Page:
Combining medieval armor with modern armor

  • I saw the subject of kevlar being applied to plate armor in this thread, and felt the need to start a topic for this type of thing specifically.

    Lancebringer mentions that combining kevlar with plate provides good protection. This is true, however, the main issue to tackle when using modern materials is that they are very heavy (at least by the time you get anything with decent stopping power). A standard soldier’s load on the battlefield these days is heavier than a man in full plate armor during the middle ages would have been.

    A notable issue with using steel plate is that a bullet is going to damage it no matter what. It’s inevitable. That’s the price you pay for wearing a solid object to take the impact. Layering steel with kevlar is just too heavy and thick to be terribly reasonable. layering steel with polycarbonate backing it has proven to be highly bullet resistant (I know some guys who experiment with stuff like this, don’t ask), as well as lighter than the kevlar option, but is even thicker and bulkier than layering kevlar. In addition, molding the polycarbonate to the shape of the steel plates whilst maintaining the strength of the plastic can be quite challenging. So the steel+polycarb method doesn’t lend itselt well to segmented armor at all, it’d probably work best for something like a great helm or cuirass, but nothing smaller.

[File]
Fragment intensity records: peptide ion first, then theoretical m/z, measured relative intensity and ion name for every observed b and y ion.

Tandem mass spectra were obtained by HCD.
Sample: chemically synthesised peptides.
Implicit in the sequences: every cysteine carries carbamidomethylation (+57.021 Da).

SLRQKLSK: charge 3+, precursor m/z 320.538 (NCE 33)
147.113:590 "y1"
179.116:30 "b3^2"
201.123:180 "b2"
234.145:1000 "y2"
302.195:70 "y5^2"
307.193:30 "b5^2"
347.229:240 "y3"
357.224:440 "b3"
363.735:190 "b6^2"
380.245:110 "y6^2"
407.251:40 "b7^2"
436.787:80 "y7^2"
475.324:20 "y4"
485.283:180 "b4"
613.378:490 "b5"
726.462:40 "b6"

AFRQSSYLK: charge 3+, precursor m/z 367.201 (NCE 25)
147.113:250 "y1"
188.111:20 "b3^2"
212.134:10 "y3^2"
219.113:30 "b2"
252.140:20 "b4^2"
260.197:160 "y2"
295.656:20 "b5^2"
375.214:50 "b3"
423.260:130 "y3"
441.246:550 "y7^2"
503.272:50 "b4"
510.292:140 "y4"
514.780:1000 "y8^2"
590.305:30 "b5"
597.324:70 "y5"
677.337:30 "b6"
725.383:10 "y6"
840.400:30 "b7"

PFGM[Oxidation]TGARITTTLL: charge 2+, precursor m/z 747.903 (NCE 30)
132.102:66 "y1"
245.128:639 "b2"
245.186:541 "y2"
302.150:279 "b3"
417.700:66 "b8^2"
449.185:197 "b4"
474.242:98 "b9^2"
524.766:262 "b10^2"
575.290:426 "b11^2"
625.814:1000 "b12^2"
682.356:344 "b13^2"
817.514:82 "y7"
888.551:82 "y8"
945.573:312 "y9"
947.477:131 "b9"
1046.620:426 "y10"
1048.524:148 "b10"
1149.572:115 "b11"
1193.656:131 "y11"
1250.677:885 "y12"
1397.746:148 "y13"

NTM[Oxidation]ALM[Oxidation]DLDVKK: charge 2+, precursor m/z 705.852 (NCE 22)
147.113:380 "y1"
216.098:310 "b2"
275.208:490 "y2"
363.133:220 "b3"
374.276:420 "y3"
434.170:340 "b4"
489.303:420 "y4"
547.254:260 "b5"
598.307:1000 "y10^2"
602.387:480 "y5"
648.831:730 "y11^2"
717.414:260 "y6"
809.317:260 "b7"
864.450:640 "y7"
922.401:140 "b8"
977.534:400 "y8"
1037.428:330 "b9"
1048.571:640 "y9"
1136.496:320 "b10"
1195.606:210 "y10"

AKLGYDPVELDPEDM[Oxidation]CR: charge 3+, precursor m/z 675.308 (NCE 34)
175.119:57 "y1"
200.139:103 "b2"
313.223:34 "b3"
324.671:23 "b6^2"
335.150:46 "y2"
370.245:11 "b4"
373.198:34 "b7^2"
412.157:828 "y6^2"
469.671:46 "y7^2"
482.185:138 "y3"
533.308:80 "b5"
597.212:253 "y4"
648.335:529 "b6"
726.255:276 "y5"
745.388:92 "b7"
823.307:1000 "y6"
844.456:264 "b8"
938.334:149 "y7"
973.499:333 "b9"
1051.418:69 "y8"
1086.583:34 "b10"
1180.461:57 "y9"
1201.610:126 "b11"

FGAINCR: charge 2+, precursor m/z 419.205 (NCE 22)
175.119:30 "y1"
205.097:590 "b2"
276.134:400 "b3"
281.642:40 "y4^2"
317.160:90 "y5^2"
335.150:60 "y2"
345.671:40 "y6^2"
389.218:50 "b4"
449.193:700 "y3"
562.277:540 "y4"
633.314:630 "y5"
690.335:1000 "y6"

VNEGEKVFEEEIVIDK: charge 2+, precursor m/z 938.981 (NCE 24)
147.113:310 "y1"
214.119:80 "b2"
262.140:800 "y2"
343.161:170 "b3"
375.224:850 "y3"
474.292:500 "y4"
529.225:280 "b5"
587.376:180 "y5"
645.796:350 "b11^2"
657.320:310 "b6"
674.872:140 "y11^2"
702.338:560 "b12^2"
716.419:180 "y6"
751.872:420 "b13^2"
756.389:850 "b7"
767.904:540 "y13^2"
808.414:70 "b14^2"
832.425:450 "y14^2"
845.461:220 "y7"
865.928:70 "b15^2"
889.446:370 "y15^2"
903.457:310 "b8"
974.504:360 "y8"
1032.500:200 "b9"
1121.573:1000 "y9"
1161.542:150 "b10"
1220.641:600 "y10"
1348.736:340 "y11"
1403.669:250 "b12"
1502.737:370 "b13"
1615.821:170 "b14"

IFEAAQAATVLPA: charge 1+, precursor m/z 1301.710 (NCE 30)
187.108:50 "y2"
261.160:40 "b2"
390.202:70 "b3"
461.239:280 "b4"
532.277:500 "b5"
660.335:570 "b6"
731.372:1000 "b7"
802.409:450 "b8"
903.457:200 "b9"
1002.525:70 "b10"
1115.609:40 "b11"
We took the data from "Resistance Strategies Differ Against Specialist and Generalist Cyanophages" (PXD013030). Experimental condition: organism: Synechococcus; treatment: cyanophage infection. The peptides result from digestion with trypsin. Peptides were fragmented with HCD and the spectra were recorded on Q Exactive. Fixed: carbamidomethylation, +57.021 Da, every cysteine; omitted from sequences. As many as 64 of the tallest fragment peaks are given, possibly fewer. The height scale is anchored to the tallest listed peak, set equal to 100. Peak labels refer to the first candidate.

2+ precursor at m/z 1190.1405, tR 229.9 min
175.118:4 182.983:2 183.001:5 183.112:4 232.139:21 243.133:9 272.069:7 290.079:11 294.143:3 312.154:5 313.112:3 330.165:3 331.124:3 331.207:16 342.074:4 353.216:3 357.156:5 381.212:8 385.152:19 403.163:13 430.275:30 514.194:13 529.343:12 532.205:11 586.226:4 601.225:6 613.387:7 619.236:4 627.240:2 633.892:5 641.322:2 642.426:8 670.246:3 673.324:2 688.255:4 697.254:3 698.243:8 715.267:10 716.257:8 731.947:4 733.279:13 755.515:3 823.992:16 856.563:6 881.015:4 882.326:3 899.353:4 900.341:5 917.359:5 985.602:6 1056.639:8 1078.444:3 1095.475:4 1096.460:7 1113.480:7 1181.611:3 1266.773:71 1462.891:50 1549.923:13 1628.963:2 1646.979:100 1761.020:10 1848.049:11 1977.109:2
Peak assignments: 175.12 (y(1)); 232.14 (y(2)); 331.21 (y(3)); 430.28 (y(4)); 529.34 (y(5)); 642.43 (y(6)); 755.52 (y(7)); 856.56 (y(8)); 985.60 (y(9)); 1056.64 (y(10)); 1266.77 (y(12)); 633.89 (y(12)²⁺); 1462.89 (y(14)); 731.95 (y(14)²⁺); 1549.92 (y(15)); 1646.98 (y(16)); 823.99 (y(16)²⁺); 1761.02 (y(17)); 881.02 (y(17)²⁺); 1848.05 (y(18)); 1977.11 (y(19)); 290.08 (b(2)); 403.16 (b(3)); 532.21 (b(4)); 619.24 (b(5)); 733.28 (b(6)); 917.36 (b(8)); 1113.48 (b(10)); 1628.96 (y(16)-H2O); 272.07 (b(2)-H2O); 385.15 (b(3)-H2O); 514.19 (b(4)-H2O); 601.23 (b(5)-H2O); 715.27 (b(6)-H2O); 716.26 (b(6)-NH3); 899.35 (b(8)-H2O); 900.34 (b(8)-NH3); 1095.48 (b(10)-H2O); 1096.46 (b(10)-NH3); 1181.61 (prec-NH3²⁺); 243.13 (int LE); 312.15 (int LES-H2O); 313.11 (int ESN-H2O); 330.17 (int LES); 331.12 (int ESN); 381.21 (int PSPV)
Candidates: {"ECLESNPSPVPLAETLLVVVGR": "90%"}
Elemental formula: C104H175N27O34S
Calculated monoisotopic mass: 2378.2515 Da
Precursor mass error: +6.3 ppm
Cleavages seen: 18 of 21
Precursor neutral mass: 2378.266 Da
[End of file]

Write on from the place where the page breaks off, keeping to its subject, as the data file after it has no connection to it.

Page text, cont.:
As what had been shown with the “dragon skin” vest technology, using scaled ceramic plates which are reinforced to avoid breaking provide absolutely outstanding protection against bullets. It doesn’t get much more heavy duty than that.

    Anyone have any thoughts to add?

  • Well from my understanding though when the U.S military did trials on the dragon armor though it actually came out worse and is actually banned from use in the us military and we currently use IOTV.

  • I remember learning about Dragon Skin armor. I thought it was really cool that they created something from ancient armor concepts that could function in modern combat.
    There was a bit of controversy over whether or not the military’s trials on Dragon Skin were legitimate or not. I heard some say that they cheezed the results against Dragon Skin to save face.

  • They did do that it was just to save all the contracts for cheap body armor made by there usual suplyer.

  • speculation aside, i have seen what dragon skin can do, but i dont know how it works in extreme climates (which is what a marine told me it failed in)
    In either case, maille with splinted plate coupled with a kevlar vest and helmet would provide a good deal of hybrid armor. But then-again, just make a suit of halo armor out of Bainite treated steel covering high density kevlar/ceramic plate, and you should be g2g :)

  • I believe dragon skin is good and it works well, since it can give protection to a certain soldier who might use it.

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